Freezing rain hits Minn., hundreds of accidents follow
Minneapolis (AP) — A night and morning of freezing drizzle and rain coated central and southern Minnesota roads with ice and caused hundreds of accidents including at least two fatal accidents.
The State Patrol says a four-vehicle accident on icy roads near Litchfield around 11 p.m. Saturday night resulted in the death of 44-year-old Kimberley A. Mead of Willmar, who was ejected from one of the cars. Two other women in the same car are listed in critical condition.
In Stearns County, the sheriff's office says a 12-year-old girl from Long Prairie was riding in a pickup truck that lost control on an icy road and went into a ditch about 10 a.m. Sunday. The girl was not wearing a seatbelt and was ejected from the vehicle. She died a short time later at Melrose Area Hospital.
The precipitation hit the Twin Cities metro area around 10 p.m. Saturday night causing dozens of accidents on freeways and side streets. Roads were still slick Sunday and the National Weather Service says freezing drizzle could continue into Sunday night.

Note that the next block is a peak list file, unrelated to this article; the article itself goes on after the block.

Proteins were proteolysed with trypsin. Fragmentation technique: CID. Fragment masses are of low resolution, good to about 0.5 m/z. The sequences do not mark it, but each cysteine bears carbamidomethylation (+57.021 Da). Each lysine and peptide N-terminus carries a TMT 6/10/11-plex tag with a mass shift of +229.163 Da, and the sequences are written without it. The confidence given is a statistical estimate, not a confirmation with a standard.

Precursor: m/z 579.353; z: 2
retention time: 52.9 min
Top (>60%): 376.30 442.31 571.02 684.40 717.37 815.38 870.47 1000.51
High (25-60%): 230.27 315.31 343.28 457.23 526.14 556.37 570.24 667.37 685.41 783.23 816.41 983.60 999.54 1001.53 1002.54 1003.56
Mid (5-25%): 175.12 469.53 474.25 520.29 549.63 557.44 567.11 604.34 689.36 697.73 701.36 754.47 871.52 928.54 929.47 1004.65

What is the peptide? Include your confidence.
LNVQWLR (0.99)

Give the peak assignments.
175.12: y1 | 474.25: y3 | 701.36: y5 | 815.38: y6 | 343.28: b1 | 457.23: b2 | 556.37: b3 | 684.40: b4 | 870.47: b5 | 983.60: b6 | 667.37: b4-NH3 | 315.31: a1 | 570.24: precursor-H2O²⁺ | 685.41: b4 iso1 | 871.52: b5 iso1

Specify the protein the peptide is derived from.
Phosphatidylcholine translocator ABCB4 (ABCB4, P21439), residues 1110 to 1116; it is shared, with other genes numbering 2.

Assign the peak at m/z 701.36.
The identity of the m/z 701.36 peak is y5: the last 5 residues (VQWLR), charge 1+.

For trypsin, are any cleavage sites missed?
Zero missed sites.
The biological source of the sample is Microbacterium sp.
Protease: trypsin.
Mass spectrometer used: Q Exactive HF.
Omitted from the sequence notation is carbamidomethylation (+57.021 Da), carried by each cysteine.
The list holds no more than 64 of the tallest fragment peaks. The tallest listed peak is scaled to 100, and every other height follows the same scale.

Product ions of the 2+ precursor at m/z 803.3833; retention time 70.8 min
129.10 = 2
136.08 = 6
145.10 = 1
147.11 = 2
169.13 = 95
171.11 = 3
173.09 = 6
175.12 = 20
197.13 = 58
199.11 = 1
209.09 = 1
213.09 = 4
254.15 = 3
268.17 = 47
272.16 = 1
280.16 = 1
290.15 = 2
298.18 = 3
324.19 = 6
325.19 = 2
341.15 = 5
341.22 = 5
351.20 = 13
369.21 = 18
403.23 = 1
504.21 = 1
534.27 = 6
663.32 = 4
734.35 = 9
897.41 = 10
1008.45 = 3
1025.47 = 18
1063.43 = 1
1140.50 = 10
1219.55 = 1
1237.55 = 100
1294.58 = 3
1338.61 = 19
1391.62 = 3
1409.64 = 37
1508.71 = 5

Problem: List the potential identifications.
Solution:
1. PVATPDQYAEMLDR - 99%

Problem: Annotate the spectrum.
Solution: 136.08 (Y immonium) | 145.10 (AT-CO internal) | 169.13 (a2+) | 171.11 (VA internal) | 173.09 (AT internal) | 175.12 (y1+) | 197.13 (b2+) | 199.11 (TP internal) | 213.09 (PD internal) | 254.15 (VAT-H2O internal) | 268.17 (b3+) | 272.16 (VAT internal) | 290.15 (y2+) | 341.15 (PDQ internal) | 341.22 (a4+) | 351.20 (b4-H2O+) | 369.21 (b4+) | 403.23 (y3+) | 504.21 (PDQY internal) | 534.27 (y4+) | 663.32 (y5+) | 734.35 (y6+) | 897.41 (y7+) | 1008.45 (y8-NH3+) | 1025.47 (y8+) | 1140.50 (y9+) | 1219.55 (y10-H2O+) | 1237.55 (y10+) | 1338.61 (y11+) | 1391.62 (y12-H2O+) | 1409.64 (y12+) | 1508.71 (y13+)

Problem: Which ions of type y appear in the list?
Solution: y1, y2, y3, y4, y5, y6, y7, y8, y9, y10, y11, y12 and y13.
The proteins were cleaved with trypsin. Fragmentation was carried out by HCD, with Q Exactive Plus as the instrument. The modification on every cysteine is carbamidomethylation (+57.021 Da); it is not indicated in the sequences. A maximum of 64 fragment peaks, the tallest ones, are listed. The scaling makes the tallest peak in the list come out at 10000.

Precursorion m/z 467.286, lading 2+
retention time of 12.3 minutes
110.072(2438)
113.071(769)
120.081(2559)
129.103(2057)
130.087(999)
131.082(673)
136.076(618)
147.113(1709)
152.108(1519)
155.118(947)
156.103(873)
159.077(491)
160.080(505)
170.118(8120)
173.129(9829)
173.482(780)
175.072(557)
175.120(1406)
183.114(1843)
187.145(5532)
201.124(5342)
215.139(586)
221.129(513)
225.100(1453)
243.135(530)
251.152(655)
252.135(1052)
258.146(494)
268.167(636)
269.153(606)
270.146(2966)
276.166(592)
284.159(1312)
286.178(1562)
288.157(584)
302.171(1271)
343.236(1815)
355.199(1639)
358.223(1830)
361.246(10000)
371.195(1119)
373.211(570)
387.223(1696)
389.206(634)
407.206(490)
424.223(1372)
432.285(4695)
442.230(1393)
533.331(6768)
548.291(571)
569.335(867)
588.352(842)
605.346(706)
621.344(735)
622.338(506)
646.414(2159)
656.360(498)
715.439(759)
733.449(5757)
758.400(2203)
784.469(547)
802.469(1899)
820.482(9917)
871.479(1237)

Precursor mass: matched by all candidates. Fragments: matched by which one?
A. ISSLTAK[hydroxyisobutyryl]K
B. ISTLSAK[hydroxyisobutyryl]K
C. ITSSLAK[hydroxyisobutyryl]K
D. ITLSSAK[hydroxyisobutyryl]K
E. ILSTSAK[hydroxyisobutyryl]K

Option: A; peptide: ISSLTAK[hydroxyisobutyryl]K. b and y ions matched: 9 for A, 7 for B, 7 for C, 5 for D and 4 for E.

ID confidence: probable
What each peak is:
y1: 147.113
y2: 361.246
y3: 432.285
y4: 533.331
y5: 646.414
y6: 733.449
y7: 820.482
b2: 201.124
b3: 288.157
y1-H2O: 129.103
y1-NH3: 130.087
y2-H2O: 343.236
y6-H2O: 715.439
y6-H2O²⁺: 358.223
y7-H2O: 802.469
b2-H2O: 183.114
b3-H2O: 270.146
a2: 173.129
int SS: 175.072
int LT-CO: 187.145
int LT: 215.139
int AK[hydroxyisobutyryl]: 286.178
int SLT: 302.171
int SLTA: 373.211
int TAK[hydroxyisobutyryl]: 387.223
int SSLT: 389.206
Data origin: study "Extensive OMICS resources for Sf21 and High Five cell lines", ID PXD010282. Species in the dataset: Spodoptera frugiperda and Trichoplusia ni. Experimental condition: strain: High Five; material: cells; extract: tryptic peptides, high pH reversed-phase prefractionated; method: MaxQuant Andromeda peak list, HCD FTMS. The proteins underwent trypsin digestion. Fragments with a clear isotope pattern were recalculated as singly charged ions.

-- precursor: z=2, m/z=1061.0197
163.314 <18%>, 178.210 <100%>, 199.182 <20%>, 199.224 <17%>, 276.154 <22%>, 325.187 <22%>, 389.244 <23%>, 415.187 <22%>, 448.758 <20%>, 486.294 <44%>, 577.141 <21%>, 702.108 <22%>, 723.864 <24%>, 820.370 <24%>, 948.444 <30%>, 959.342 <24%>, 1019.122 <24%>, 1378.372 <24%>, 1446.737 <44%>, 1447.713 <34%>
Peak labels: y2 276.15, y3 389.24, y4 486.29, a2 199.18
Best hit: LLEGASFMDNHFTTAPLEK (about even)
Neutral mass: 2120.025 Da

And though it may not look like it, the State Patrol says the roads are as dangerous as they were during last week's snowstorm. Capt. Matt Langer said if you must drive today, assume everything is slick.
"What we want motorists to do is consider everything to be icy," Lander said. "If it looks wet, assume that it's ice. Because oftentimes, even though it looks as wet as can be, it's absolutely black ice."
Langer said in the metro, side streets are extremely dangerous because they're the last to be treated.
A spokesman for the Minneapolis-St. Paul International Airport tells WCCO-AM in Minneapolis that all runways at Minneapolis-St. Paul International Airport were closed from about midnight to 5 a.m. Sunday but that they have re-opened.
Airport spokesman Pat Hogan says he doesn't expect more problems Sunday.
"We have a crew that's out there and ready to deal with whatever comes down," Hogan said. "It's always a lot tougher to deal with ice than it is to deal with snow."
Hogan said it took longer than expected to remove a thick layer of ice from airplanes this morning, and that's what caused some cancellations and delays.
(MPR reporters Matt Sepic and Rupa Shenoy contributed to this report.)
(Copyright 2010 by The Associated Press. All Rights Reserved.)